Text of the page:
Indoor Climbing

If you fancy taking on rock climbing as an extreme sport then never think you can get straight out on the crags alone. Peak District rock climbing is a very dangerous sport if you don’t know what you’re doing, and it’s essential that you learn from pro. Although the famous grit stone edges are no higher than 15 meters, if you fall when inexperienced, then you will do some serious damage to yourself – we’ll not lie.

Peak District Indoor Climbing means you can learn at your own pace, be trained and taught with safety being first. It’s all done at a pace to suit you and its controlled strictly to ensure you get the best out of your lesson. Indoor climbing also lets you stretch your climbing skills in a safe environment and with the instructors on hand to give you pointers; even an experienced climber will learn some new manoeuvres.

There are several levels of indoor climbing performed on artificial structures that mimic the experience of real outdoor rock. During the winter months, even the best Peak District rock climbers don’t attempt to climb outside and travel to the indoor climbing gyms to get in their practice. It can be a more controlled setting but it’s a very safe and more friendly introduction to the sport. Many rock gyms can be hired out for birthday parties and youth teams, for example.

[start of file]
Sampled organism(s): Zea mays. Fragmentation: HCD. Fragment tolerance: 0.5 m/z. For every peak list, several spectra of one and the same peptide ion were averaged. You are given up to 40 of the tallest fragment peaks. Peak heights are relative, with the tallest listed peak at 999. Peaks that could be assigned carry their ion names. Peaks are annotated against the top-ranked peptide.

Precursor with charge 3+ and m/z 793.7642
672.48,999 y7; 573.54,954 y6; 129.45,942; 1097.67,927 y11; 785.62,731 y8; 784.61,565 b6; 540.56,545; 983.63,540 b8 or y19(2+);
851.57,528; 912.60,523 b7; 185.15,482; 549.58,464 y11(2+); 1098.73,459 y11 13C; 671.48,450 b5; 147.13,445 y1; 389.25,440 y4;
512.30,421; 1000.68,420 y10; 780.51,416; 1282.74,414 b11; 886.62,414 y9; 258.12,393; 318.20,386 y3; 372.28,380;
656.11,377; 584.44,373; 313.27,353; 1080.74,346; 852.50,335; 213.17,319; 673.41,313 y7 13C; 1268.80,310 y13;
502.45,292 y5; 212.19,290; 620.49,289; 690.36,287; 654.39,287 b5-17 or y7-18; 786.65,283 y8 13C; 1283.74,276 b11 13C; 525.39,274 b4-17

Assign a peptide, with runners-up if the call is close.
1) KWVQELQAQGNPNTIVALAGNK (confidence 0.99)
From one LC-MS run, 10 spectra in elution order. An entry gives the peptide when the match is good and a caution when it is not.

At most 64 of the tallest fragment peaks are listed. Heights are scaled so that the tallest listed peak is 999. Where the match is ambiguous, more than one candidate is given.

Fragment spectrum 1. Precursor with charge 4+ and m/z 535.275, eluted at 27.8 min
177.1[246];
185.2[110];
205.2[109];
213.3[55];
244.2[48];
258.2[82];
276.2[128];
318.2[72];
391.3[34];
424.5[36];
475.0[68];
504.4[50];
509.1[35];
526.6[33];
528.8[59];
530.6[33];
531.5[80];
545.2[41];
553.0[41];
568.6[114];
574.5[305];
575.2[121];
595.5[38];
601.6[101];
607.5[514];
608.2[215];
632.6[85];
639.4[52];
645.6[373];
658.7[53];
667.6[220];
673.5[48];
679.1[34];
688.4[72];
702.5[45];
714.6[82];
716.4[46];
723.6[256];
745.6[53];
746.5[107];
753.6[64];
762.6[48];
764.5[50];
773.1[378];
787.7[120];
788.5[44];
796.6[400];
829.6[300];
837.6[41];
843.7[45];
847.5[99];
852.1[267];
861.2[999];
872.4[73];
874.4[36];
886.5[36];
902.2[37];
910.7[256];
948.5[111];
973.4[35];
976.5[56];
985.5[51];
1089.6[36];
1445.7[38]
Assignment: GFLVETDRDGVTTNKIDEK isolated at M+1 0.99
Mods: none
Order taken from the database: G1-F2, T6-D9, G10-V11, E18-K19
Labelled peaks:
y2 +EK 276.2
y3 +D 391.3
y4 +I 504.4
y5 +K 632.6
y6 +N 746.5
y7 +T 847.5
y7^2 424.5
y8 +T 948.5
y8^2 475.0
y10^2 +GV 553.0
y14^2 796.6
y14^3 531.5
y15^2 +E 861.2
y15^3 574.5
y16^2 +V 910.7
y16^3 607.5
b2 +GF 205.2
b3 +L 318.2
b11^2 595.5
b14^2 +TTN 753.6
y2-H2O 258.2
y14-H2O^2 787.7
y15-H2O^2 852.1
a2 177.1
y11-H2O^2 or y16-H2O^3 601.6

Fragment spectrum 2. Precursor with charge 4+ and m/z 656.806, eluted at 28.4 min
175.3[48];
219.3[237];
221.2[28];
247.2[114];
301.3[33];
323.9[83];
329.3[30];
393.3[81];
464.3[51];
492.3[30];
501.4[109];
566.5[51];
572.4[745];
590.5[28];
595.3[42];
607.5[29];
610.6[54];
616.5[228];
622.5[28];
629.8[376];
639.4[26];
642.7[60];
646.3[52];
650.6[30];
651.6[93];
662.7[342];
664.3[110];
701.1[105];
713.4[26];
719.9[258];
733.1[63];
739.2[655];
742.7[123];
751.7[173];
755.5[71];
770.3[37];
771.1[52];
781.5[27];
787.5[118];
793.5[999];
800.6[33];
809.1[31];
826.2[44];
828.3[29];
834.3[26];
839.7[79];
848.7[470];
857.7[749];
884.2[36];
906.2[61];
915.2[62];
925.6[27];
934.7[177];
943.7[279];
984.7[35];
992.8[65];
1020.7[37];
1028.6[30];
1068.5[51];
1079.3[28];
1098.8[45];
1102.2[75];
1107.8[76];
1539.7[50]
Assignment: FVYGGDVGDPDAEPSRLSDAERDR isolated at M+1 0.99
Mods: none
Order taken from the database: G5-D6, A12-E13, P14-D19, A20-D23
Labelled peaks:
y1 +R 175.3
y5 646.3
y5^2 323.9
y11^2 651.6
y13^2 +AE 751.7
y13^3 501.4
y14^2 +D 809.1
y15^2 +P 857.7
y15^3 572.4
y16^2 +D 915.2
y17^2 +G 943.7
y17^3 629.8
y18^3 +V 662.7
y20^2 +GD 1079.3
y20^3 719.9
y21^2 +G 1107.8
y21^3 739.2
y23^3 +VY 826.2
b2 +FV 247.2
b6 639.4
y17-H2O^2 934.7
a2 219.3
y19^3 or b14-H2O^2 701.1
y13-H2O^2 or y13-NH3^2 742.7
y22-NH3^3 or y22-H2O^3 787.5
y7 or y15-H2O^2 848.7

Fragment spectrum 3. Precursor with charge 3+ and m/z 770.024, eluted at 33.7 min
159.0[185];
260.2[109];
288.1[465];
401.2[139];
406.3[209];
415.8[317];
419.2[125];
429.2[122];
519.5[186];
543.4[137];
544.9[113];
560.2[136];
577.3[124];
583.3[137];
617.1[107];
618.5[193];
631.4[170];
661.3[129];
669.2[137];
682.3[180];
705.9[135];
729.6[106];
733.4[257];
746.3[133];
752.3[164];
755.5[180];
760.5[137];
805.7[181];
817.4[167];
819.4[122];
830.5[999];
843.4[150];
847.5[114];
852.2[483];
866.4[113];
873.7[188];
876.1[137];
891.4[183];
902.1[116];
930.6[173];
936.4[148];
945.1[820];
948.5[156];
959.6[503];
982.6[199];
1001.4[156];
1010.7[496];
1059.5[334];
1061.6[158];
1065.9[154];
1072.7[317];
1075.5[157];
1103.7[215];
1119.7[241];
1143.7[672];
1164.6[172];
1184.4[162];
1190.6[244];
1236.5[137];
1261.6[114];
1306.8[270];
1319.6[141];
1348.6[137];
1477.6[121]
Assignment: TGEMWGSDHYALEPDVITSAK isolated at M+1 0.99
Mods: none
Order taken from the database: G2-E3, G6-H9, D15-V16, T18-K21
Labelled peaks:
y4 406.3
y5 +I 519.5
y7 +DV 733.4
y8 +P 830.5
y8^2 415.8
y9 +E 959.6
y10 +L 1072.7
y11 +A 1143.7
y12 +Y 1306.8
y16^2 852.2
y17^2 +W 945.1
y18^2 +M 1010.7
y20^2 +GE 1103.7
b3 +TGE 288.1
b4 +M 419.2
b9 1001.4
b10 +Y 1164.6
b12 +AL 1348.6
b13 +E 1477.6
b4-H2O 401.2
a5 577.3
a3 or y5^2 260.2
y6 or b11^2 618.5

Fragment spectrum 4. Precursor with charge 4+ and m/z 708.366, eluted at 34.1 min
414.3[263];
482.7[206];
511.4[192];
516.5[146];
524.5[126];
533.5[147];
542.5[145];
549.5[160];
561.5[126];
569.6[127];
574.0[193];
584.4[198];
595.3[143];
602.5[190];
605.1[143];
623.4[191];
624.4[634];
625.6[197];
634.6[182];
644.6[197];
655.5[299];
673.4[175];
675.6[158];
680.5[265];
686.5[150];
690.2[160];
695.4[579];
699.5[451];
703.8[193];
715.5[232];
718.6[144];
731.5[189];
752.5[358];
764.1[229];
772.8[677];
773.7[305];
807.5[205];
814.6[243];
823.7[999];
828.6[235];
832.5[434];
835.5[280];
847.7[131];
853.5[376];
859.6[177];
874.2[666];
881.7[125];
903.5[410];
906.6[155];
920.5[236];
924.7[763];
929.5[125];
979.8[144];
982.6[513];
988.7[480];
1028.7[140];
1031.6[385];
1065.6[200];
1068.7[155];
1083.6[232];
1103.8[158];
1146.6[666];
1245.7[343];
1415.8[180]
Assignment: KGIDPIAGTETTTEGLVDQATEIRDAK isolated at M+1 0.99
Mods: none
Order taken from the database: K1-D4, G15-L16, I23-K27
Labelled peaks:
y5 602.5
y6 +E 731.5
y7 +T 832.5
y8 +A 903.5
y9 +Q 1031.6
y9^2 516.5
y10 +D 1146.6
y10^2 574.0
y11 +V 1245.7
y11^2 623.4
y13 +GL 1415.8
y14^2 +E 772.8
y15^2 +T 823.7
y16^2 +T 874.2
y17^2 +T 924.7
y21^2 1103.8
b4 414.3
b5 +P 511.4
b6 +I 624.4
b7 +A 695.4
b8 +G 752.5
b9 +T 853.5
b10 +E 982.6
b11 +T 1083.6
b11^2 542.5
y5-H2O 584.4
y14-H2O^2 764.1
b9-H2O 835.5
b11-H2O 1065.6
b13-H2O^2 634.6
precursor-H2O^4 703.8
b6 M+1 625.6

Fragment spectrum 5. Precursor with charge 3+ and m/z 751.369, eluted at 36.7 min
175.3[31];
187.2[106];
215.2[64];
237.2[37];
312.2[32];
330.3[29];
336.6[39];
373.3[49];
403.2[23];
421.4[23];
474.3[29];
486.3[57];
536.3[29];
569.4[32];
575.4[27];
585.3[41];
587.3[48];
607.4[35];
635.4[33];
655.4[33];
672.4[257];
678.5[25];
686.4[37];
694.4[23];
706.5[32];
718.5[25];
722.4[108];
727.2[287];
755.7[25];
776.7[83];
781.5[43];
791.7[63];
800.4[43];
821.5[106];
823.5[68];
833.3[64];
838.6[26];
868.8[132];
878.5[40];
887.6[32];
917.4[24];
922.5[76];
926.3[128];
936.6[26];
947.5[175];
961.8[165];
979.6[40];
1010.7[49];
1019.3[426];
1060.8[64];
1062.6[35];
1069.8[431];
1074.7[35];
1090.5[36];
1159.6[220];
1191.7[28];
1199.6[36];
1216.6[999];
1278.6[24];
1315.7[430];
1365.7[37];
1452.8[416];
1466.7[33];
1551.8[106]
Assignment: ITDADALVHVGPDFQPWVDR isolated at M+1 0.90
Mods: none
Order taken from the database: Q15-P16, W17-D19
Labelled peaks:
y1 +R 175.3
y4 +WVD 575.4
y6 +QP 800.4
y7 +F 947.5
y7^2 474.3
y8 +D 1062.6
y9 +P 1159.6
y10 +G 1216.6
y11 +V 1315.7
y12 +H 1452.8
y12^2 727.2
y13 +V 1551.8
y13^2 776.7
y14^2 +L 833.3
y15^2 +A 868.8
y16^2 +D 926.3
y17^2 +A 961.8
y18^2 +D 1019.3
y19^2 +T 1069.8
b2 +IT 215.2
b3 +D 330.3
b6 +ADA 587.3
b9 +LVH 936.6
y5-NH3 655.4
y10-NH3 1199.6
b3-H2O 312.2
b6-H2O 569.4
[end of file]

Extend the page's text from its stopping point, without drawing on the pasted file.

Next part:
Yes, the danger may not seem so real as climbing the unknown it’s true, but care should still be taken. Climbing outdoors can sometimes be very difficult with the Peak District climate being what it is. So during inclement weather, many working adults find it a great way to get to the gym after work and still climb even though it’s too dark outside on a winter’s night. Consistent practice is crucial with climbing as an extreme sport and with the advent of indoor climbing, it really doesn’t matter what the weather is doing outside – you can still enjoy your sport whenever you may wish.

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